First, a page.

Wednesday, Oct. 17, 2001
RICHMOND, Va – Dr. Steven H. Woolf, professor and director of research in
the Department of Family Practice in the School of Medicine at Virginia
Commonwealth University, has become VCU's fourth professor elected to the highly
prestigious National Academy of Sciences’ Institute of Medicine.
Woolf, whose work focuses on health-services research and evidence-based
medicine (medicine based on extensive scientific review), was one of 60 new
members announced Monday by the Institute of Medicine, bringing its total active
membership to 632. He is the author of 60 articles and two books and consults
with government agencies and professional organizations on methods for reviewing
scientific facts and on matters related to preventive medicine. Woolf also is a
member of the U.S. Preventive Services Task Force, is active nationally in
health services research and public policy and has consulted in Europe as a
visiting scholar. He received his M.D. from Emory University and underwent
residency training in family practice at VCU (Fairfax campus) and in preventive
medicine and public health at Johns Hopkins University, where he received his
M.P.H. He is board certified in family practice and in preventive medicine and
"Dr. Woolf is an intellectual giant in medicine," said VCU
President Eugene P. Trani, Ph.D. "This is a great honor for Dr. Woolf to be
elected to the Institute of Medicine and reflects well, once again, on the
quality of researchers at VCU."
Added Dr. David Marsland, chair of VCU’s Department of Family Practice,
"Dr. Woolf is among the most gifted in family practice in our nation and
internationally. He has made major contributions to clinical guidelines for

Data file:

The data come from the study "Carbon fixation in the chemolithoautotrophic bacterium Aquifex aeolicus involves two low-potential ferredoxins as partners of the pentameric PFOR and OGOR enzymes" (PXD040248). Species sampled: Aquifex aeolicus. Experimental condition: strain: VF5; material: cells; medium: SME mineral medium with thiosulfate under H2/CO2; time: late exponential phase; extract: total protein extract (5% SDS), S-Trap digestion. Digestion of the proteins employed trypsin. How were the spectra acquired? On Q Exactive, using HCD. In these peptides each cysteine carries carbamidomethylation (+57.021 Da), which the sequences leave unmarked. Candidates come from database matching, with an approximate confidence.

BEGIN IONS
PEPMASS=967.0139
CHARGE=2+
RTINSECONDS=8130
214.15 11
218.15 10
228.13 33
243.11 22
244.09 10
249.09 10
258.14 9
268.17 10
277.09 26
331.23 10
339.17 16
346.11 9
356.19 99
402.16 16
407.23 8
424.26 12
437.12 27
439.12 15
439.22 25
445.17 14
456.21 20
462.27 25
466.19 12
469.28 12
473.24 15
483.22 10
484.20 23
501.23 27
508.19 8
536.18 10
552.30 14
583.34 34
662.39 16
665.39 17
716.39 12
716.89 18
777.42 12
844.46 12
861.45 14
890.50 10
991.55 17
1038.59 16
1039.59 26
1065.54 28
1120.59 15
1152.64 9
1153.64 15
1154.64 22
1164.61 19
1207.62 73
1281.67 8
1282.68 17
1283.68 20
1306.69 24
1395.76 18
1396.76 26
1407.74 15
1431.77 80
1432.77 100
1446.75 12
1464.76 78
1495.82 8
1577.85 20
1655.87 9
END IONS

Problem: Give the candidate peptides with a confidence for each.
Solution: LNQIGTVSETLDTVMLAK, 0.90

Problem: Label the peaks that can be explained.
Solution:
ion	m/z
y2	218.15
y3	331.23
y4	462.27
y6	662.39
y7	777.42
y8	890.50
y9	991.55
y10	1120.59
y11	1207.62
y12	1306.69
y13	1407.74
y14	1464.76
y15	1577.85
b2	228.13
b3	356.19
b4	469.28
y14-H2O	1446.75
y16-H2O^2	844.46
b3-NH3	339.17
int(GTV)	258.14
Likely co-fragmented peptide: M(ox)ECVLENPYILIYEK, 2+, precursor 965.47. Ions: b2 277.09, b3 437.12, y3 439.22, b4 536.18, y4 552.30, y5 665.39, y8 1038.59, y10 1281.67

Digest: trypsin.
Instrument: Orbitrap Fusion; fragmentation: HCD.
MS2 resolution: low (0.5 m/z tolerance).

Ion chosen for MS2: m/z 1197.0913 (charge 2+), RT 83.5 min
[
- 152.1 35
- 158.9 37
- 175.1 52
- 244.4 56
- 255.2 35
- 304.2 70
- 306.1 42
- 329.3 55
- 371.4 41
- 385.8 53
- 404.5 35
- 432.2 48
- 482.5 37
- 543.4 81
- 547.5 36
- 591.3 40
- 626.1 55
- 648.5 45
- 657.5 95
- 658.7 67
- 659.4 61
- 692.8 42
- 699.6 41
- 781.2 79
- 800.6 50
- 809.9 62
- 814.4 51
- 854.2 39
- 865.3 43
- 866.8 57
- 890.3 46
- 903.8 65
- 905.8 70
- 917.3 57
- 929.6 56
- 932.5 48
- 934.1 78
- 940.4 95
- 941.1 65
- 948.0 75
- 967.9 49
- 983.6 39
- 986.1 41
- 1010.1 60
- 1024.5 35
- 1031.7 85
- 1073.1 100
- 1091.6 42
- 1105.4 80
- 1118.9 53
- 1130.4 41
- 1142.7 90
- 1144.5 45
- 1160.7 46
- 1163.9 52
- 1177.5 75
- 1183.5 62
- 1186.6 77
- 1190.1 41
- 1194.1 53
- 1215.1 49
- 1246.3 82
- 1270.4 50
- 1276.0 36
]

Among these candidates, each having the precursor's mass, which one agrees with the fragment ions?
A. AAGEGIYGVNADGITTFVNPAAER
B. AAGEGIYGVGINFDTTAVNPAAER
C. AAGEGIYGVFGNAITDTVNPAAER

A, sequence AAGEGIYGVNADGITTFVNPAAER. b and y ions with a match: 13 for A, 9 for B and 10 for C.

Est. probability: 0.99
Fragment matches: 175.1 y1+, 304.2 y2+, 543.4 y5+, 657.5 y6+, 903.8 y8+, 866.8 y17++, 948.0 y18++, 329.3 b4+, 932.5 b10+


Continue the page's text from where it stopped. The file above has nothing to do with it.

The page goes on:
preventive services in primary care practice and to clinical evidence for
primary care practice. "
The Institute of Medicine’s mission is to enhance health care by providing
objective scientific information about health policy to the public, government
Current active members of the institute elect new members from among
candidates chosen for their major contributions to health and medicine or
related fields, such as social and behavioral sciences, law, administration and
economics. Members volunteer for committees engaged in a broad range of studies
on health policy issues. Recent reports by the institute have dealt with new
technologies for breast-cancer screening, how biochemical differences affect men’s
and women’s health and ways to confront mental illness in developing
countries. Current projects include a study of the consequences of a large
medical population without health insurance, the protection of public health in
the 21st century and the safety and effectiveness of the anthrax
vaccine for the U.S. military.
In 1982, Dr. Morris Wood, professor emeritus in the department of family
practice became VCU's first professor to become a member of the Institute of
Medicine. Dr. Harold J. Fallon, former chair of internal medicine was selected
in 1989 and Dr. Kenneth S. Kendler, professor of psychiatry and human genetics
and co-director of VCU’s Virginia Institute for Psychiatric and Behavioral
Genetics, became a member in 1999.
About VCU and VCU Medical Center
Virginia Commonwealth University is a major, urban public research university with national and international rankings in sponsored research. Located in downtown Richmond, VCU enrolls more than 31,000 students in 226 degree and certificate programs in the arts, sciences and humanities. Sixty-seven of the programs are unique in Virginia, many of them crossing the disciplines of VCU’s 13 schools and one college. MCV Hospitals and the health sciences schools of Virginia Commonwealth University comprise VCU Medical Center, one of the nation’s leading academic medical centers. For more, see www.vcu.edu.